The thing that's awesome about Hubski: I never remember if I found an article here since there's so much good stuff! That being said, my apologies if someone linked this in the main feed: How to keep the NSA out of your computer

I'm fascinated by BBS history/culture and I am also involved in amateur radio. Given the vast improvements in wireless communications, I've often wondered if (or when) we'll see non-commercial networks spring up in the United States.

Take FidoNet as an example. Why couldn't something like that -- with modern day improvements and Internet backbone workarounds -- work today? (I highly recommend watching the FidoNet episode of the BBS Documentary.)

I think I would give my entire left arm (disclosure: bad shoulder) to work on a practical implementation of something like this.

I thought of one more thing...

What's funny about knowing code and writing is that when you then apply for a programming job, it is not odd to hear, "and you have good communication skills, too!"

Yes, yes, yes!

Thank you for sharing that paper. I have bookmarked it. From a brief glance, that's exactly the kind of subject matter I've been throwing around to professors when I talk about seeing a merger of media and computer science. No -- we're not turning the j-school into a math and science geek fest; there are a lot of elements to what we do as communicators that are tied to technology and vice versa.

I have no issue with CS sticking with theoretical advancements; but I'd love to see communications schools learn from them and apply the lessons in practical settings (media is a great field in which people can accumulate skills, not just knowledge).

I think it is a false sense to think younger generations are tech savvy. They're not. This is what prompted computer engineers in the UK to create the Raspberry Pi -- to teach children basic programming and computer skills that are no longer taught (because the computer became a medium as opposed to a tool).

Thank you so much for sharing that paper!

erin  ·  2485 days ago  ·  link  ·    ·  parent  ·  post: I Was Dead Wrong

That's fair.

My comment was kind of in regard to the whole-U.S.-system-is-a-mess discussion. My apologies; I was not on the warpath, rather using your comment as a jumping off point.

Technical writing is very different from journalism. But if you find you are good at both coding and writing, that makes you ideal for communicating -- I'd even say 'translating' -- a difficult concept to a more palatable one.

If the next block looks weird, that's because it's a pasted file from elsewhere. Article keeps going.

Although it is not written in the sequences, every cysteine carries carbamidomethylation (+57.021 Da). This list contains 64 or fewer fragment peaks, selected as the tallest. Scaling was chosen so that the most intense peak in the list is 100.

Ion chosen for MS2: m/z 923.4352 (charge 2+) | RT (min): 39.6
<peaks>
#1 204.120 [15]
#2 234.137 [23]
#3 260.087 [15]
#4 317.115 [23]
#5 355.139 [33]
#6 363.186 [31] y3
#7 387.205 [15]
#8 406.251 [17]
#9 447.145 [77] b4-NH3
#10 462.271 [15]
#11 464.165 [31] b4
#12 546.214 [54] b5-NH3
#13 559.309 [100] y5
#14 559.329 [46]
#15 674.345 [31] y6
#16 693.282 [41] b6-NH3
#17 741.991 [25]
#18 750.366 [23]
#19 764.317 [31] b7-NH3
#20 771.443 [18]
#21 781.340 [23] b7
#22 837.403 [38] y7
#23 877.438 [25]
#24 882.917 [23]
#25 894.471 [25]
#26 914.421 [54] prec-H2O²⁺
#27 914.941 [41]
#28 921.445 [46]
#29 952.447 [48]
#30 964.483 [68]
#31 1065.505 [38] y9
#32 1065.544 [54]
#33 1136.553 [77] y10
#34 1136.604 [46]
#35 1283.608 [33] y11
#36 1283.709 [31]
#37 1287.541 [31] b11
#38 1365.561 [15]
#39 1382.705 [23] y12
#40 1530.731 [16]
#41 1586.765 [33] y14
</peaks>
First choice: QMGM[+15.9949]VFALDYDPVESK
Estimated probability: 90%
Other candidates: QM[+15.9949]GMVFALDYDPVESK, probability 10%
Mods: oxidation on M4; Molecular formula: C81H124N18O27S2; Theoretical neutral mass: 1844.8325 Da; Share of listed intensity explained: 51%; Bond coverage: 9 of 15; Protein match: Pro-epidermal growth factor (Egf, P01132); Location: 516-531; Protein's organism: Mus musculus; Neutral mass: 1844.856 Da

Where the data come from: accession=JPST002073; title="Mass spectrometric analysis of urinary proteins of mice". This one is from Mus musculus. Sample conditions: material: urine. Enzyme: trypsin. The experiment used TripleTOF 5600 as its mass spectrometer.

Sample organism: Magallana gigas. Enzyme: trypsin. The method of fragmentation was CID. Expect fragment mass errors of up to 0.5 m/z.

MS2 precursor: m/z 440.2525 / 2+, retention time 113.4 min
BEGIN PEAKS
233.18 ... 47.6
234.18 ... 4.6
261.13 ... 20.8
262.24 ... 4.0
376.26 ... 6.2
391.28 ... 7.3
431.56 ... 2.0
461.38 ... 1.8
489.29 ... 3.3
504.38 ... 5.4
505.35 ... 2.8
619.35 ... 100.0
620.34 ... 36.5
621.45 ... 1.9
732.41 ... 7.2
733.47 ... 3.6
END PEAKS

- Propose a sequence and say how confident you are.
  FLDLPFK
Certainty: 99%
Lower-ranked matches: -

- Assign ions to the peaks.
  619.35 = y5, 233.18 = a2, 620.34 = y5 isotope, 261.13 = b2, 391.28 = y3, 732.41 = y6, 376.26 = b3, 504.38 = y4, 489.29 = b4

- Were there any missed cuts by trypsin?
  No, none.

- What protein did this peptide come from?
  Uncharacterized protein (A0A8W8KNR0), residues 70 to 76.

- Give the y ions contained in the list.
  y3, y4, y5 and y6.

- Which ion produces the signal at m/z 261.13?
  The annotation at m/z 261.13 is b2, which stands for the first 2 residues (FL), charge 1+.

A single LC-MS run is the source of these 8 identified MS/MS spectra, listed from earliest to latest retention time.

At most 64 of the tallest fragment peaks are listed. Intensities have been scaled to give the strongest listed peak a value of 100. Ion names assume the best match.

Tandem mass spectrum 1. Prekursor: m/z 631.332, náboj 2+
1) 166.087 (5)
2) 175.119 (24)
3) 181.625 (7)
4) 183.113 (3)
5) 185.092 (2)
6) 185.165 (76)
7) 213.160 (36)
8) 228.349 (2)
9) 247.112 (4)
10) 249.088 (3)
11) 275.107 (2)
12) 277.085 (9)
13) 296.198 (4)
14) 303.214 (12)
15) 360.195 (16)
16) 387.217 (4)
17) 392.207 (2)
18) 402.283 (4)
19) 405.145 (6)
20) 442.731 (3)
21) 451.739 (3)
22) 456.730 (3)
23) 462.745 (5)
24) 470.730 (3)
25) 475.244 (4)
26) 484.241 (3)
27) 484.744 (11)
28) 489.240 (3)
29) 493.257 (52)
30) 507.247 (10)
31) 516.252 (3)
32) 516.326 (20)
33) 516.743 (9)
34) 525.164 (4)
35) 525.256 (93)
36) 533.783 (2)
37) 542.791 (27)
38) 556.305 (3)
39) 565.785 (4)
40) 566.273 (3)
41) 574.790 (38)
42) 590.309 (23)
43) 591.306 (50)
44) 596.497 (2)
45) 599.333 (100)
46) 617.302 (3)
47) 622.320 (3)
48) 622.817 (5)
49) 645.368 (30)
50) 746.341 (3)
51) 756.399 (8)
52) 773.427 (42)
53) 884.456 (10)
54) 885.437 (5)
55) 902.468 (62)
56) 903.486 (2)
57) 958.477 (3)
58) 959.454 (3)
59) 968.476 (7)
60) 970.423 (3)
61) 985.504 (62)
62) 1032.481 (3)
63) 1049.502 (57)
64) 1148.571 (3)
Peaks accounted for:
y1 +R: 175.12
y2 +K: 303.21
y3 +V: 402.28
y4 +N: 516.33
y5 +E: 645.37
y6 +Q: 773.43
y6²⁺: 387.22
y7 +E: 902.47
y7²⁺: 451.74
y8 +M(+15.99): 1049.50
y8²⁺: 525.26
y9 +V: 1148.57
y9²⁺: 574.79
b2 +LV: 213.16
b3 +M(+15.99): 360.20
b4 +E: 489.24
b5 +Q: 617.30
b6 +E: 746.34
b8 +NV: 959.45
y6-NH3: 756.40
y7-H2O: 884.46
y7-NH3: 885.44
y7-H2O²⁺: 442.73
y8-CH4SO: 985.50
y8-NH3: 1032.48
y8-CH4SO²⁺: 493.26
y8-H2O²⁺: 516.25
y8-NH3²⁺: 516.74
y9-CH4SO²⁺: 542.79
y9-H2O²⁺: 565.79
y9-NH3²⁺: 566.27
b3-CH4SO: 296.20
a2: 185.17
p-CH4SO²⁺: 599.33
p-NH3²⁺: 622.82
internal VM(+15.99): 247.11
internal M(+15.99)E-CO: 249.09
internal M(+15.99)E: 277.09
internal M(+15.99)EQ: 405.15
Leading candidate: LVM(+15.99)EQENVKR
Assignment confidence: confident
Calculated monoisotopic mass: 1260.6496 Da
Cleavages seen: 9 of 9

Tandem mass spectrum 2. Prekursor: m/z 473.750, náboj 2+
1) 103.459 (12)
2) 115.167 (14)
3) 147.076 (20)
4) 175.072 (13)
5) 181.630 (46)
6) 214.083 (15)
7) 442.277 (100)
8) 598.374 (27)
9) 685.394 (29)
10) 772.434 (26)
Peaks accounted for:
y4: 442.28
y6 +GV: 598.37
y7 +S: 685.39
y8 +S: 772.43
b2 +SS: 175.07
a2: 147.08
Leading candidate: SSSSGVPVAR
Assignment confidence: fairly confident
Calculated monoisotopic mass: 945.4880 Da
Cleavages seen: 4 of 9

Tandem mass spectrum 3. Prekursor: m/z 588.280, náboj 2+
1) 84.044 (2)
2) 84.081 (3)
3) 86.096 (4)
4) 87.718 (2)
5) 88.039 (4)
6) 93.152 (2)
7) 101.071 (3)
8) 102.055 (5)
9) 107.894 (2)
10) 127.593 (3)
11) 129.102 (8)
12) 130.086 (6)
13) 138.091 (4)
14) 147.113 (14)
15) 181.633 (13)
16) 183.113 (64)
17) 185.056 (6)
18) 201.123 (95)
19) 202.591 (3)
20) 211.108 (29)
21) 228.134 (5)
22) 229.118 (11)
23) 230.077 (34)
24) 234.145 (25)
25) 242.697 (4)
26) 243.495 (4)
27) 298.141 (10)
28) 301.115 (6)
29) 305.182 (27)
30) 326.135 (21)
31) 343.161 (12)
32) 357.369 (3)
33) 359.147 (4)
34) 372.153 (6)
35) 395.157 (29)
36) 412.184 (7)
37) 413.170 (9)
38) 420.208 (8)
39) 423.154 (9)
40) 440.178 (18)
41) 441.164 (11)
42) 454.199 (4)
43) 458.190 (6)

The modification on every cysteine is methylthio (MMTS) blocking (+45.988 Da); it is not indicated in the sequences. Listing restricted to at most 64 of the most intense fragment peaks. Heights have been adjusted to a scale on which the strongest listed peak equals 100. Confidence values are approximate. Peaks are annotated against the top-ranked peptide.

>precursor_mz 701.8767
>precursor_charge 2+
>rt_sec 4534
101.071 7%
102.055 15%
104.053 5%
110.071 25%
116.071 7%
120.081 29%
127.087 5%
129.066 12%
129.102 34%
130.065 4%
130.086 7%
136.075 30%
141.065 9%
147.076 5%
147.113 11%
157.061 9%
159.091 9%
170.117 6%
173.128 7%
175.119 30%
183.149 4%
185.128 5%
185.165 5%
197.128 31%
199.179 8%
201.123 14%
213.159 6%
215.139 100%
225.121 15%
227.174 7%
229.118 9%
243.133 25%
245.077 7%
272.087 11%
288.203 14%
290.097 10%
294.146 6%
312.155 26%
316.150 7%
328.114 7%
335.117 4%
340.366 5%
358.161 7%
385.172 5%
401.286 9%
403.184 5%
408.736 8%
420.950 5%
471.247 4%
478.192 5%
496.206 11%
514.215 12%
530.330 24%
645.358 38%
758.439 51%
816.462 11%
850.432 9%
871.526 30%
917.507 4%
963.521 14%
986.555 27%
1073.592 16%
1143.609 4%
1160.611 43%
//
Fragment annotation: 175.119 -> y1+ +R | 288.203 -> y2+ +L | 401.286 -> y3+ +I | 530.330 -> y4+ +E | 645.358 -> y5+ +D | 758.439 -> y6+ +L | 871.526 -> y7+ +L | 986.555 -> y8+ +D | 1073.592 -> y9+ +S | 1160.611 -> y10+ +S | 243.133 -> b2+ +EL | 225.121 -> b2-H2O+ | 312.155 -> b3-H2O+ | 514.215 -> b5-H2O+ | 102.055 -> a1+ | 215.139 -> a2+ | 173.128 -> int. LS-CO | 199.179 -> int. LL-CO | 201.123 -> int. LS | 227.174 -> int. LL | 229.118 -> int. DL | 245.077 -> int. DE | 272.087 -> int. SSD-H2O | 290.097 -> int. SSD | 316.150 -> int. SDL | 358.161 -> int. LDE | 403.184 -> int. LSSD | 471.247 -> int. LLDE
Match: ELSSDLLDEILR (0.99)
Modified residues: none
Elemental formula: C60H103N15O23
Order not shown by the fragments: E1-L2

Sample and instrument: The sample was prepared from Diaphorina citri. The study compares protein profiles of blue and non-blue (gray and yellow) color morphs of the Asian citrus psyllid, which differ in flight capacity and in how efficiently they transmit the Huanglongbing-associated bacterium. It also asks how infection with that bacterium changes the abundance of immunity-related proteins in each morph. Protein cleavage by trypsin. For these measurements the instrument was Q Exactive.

I'm sure I have the communications and geek skills to be a technical writer. But I sometimes I find writing in-depth, step-by-step detail very taxing. It is actually one of the characteristics that leaves me frustrated when coding.

I don't care what anyone says; in today's computer-driven society, I don't think you have a choice in learning some tech-related skill. And I don't mean being able to post to Facebook or operate Microsoft Word. Having a basic understanding of systems and their processes, how things relate and interact, understanding how we consume technology and how to properly develop for it -- whether it be a web page, an app or new hardware -- will be as essential as reading, writing and mathematics in this century.

This pissed me off, for a few reasons.

If someone wants to start a reporting career in today's industry, they need to be fully aware of its pitfalls. The pay is awful. I was always told it would be awful in journalism school. Teachers are paid better. It is even worse now that the MBAs behind every publication have found ways to cut costs because anyone who can blog can -- in their minds -- be a journalist. Truth: I am paid less now, as a reporter with 15 years experience than I was a year out of college, ink still drying on my journalism degree.

You get into the career because it's a borderline adventurous lifestyle. You get access to people and places most don't. There's a thrill to breaking news or just telling a good story.

Why teach students to code? Because only being able to report, write and edit makes you as worthless as the guy who thought a bachelors in creative writing would be great preparation for a dying job market. Coding -- even the kind this writer bitches about -- is not a waste of time. It's an additional skill. It is a tool to fall back on when journalism as we know it really dies and there's no need for reporters -- the kid down the block with a blog (that he built because he knows code) has just eliminated your job.

That's a bit dramatic. But in seriousness, I would argue there are not enough students -- in every field -- being taught 21st century skills. For someone in communications, those skills might involve coding to be able to develop UX and UI prototypes (high demand). A new branch of journalism is evolving -- visual journalism -- that touches upon design and semiotics to communicate stories. I can see where business schools or scientific fields would benefit from teaching students data visualization.

Media theorist Marshall McLuhan said the medium is the message. The information medium has changed drastically. Think of the way someone consumed stock quotes in 1980 and today. Our media are highly visual, interactive. In 1980, you look at numbers; today you see charts of performance over time and can interact with that detail second by second, maybe even learn why a stock rose or dipped with the click of a mouse or swipe of a finger.